Up at 6:30 and to the lobby by 7:00. Bus takes me to “base camp” - where all the tours seem to eave from. There were only three other people on my tour, a couple about my age and their teenage daughter. They were quite nice but all three were fluent Spanish speakers, as was the guide, so there were side conversations going on that I could only partly pick up on, but most everything was in pretty broken English.
Off we went to Ek Balam (Black Jaguar) – two hours through the Yucatan jungle – not at all what you would expect. It's winter here so many of the tall trees had lost their leaves. Most of the other growth was less than ten feet tall and there were frequent savannahs. Only one or two farm like things, and they appeared abandoned. Almost no houses as well.
Finally got to Ek Balam and the parking lot was virtually empty. The “visitors center” had a map... Then as we started toward the ruin a young man in a Mayan costume blew a conch shell horn to announce our arrival – for a tip of course.
As we neared the site the three defensive walls were the first thing we saw – constructed in the 800s as a defense against the Toltec invaders, but by 900 the site was abandoned and Chichen Itza became the main city in the area.
The first large structure was called the twins – between the two the sun world rise on the equinox. Next to it was a large hill covered in trees and stones – one of the 30 or so unreconstructed buildings on the site. Then we could see the Acropolis as the main pyramid is called.
As we got closer it seemed to get bigger and bigger – not a pyramid in the Egyptian style, but a stepped building, with each step housing many rooms, some of whose purpose is know (like the latrine) and others can only be guessed at. This pyramid was actually the last of several that were built. Each 52 years they would build a new pyramid on top of the old. In reconstructing the site an older one was discovered that had as its entrance a giant mask of the Flower Mountain monster, the best preserved stucco from the entire Mayan period.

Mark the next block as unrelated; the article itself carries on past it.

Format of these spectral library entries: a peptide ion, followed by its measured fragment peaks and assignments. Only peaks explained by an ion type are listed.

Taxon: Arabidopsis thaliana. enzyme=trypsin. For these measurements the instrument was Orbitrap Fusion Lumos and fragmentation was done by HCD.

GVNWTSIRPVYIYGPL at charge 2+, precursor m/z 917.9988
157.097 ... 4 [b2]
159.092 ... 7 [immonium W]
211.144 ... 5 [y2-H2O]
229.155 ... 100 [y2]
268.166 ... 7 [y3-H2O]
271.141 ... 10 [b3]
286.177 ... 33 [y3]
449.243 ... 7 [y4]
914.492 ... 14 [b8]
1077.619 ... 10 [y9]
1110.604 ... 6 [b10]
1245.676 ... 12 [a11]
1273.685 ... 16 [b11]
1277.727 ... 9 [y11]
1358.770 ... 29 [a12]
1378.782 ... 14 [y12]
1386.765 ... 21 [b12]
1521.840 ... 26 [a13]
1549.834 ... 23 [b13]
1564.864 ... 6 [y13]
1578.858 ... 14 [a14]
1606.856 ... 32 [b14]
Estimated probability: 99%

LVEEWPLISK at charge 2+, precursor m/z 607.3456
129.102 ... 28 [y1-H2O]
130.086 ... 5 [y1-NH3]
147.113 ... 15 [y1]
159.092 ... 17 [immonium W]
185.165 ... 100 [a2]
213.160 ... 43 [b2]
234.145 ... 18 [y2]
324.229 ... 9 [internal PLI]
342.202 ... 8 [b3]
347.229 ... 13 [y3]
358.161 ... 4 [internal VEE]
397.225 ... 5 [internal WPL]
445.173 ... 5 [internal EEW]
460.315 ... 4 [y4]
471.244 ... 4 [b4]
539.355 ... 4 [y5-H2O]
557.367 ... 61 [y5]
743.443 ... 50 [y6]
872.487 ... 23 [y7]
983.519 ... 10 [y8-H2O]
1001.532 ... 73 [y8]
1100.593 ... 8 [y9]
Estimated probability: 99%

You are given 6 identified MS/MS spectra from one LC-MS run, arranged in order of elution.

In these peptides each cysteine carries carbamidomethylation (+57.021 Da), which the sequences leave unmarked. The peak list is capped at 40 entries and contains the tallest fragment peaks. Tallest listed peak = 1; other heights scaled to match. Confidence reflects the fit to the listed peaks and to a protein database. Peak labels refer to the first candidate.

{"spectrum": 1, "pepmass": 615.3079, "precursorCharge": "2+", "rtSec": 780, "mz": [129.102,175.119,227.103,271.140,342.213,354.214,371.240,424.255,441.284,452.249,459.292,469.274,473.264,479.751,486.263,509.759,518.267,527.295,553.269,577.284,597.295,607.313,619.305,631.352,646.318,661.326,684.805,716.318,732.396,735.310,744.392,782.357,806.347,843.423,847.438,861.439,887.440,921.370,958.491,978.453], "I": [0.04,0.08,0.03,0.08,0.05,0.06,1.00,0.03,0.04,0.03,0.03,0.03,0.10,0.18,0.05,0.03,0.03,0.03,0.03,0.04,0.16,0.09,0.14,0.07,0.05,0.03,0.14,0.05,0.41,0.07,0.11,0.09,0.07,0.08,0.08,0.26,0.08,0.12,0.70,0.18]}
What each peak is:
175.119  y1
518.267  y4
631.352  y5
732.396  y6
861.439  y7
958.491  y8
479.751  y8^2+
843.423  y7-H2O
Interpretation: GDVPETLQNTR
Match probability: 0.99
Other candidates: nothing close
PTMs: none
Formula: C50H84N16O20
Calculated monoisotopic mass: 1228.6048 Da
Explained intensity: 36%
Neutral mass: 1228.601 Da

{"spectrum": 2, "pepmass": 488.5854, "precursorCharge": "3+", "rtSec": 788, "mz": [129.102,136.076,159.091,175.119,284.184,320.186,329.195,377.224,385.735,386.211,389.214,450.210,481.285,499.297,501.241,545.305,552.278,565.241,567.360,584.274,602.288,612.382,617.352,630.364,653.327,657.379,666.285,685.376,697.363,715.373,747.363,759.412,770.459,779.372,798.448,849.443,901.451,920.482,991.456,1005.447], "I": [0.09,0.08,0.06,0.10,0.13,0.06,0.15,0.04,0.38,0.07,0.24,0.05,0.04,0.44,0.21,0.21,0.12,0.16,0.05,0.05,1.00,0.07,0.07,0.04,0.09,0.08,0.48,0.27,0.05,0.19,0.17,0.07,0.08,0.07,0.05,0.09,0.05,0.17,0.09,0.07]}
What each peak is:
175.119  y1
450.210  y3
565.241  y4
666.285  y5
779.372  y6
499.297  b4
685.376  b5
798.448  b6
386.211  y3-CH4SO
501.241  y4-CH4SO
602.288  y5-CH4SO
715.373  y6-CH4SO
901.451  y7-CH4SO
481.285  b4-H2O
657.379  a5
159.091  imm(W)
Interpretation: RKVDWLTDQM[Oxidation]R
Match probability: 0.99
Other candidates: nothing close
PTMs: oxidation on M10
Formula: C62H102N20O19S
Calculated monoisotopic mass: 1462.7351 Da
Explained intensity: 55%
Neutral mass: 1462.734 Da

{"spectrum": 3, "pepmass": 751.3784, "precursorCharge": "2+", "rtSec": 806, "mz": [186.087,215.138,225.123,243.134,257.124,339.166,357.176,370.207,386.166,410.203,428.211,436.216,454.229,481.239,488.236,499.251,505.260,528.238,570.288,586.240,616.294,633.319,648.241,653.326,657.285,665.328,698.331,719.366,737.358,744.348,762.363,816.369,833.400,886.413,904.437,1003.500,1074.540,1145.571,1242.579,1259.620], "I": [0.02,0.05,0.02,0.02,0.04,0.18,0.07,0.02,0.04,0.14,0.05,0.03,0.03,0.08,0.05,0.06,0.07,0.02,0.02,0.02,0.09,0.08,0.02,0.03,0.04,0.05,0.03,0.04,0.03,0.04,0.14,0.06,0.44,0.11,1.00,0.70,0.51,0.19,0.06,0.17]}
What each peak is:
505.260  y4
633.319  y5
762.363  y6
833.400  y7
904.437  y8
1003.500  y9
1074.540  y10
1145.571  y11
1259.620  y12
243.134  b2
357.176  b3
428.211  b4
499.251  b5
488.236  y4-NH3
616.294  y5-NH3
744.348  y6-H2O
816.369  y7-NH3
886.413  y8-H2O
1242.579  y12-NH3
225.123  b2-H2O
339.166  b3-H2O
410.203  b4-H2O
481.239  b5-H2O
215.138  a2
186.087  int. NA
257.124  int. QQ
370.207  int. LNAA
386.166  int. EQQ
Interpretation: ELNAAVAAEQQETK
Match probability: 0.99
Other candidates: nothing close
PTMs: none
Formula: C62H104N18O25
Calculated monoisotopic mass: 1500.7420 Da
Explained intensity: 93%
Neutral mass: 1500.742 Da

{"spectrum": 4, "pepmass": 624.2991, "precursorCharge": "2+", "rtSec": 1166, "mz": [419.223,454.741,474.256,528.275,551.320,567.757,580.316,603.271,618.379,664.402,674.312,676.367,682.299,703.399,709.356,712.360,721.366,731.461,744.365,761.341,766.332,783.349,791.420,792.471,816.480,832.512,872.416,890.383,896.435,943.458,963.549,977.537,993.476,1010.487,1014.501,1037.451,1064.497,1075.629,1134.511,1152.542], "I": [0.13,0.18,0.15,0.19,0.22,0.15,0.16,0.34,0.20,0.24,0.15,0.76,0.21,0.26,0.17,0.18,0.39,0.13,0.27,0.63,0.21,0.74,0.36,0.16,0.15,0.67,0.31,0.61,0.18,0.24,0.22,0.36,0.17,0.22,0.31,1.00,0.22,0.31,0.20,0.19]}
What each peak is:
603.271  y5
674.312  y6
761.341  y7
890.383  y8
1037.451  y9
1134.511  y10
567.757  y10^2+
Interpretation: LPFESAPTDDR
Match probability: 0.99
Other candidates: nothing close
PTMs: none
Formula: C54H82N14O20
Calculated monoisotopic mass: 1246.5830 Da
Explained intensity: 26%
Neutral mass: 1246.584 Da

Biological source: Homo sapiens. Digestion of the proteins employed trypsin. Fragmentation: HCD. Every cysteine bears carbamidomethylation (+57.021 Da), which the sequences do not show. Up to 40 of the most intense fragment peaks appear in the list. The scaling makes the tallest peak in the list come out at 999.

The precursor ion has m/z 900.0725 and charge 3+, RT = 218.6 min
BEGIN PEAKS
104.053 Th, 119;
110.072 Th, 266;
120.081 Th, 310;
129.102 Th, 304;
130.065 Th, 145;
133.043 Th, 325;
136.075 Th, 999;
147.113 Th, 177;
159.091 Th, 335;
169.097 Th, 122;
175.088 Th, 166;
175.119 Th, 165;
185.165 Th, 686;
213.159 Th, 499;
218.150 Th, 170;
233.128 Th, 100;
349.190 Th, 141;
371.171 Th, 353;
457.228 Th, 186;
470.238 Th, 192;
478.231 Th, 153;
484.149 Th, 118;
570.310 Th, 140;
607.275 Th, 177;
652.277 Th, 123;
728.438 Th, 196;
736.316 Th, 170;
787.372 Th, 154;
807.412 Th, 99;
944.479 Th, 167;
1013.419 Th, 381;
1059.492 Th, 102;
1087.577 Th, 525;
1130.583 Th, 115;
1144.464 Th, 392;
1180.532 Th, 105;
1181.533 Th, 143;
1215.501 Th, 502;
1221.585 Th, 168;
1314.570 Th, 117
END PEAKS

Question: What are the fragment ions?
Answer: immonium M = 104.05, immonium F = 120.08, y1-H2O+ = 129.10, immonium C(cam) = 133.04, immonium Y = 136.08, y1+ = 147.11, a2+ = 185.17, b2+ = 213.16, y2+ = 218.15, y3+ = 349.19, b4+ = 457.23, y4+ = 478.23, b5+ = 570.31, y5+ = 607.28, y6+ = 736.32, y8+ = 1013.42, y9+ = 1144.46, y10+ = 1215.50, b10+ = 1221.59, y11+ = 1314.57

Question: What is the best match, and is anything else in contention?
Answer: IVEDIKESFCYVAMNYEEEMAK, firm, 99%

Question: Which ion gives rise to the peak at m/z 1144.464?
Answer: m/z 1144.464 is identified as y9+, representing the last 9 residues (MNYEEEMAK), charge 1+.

After taking several totally inadequate pictures of this, we headed to the top – 105 steps in all, a bit over 100 feet high. We could see the complex below and the jungle for miles and miles... and nothing else – not even a water tower or power line.
We left after poking around in many of the buildings and headed for Valladolid, a town founded in 1540, and visited the “Convento de San Bernardino de Siena,” who was adopted by the local peoples as their “Young Moon Goddess” and everybody was happy. This is also the site where the remaining Mayans rebelled against the Mexican government in 1848 and were crushed since Santa Anna had just lost ½ of the country to the US.
The town itself was quite festive as they are in the midst of Carnival. Lots of women wearing the traditional clothing – white dress embroidered on the shoulders and in some stripes, and about six inches of lace at the bottom of the dress. The young women looked like Americans. We had a buffet lunch, then headed to a local crenote – sinkhole – the whole peninsula has no surface lakes or rivers, being composed of limestone, but there are many underground rivers. Every once in a while the covering limestone collapses. There are over 2,500 in the Yucatan. This one was over 120 meters deep.
Then off we went back to the coast – and rain. At the hotel we said our goodbyes, and I thanked our guide, Jesus, for a most interesting trip.
Back to the hotel, then eat at La Linda – grouper and Almond sauce. Walk on the beach barefoot – cigar and Cuba libra... No internet in the room. Challenged by a guard. Then to the room and bed.